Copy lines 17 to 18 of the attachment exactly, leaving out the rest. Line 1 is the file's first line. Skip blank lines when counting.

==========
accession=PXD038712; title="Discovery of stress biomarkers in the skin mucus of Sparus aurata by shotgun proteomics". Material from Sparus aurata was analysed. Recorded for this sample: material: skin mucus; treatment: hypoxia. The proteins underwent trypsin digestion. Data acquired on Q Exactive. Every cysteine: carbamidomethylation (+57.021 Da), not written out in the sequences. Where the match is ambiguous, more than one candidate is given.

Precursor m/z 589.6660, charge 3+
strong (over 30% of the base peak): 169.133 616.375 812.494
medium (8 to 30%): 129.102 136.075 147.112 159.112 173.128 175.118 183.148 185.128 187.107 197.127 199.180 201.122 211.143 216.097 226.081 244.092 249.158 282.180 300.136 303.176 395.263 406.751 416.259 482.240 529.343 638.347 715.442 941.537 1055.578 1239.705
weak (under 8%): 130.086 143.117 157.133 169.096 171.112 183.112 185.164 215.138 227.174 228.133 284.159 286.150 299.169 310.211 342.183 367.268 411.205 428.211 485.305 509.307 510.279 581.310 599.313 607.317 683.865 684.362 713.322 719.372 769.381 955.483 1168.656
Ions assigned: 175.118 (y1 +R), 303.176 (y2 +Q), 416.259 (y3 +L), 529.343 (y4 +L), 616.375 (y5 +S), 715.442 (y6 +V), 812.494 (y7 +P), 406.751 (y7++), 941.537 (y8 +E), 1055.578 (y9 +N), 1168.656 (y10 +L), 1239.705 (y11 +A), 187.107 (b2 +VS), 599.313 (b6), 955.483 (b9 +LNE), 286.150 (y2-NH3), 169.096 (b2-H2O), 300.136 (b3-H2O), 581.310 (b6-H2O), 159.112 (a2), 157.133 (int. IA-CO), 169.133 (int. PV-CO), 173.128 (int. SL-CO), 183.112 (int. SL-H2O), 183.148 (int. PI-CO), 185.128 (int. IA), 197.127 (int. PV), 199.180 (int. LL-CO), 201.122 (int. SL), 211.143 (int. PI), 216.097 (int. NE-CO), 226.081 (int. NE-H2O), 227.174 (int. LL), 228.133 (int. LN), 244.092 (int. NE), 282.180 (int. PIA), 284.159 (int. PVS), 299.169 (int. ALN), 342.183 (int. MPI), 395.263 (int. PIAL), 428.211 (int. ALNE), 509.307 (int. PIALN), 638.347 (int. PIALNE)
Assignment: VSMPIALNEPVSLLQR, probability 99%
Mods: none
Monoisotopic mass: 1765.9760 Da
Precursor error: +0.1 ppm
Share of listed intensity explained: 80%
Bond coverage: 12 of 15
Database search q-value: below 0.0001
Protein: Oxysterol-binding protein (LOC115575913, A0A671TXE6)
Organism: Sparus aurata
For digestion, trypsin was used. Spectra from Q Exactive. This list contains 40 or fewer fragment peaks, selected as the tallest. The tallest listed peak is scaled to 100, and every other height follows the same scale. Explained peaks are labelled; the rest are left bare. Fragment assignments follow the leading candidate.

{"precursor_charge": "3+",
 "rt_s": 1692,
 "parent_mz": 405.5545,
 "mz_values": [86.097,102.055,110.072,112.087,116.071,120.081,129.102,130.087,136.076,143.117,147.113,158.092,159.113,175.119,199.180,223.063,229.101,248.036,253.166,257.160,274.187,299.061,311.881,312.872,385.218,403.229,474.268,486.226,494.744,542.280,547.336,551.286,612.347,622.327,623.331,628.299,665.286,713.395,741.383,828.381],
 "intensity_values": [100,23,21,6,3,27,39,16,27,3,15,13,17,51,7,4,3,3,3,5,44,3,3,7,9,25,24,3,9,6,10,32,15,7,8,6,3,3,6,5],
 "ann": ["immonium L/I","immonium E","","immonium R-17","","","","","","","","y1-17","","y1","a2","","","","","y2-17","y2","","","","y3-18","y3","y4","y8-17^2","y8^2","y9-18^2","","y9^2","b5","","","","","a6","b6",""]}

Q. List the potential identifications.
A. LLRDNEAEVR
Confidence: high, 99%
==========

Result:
{"precursor_charge": "3+",
 "rt_s": 1692,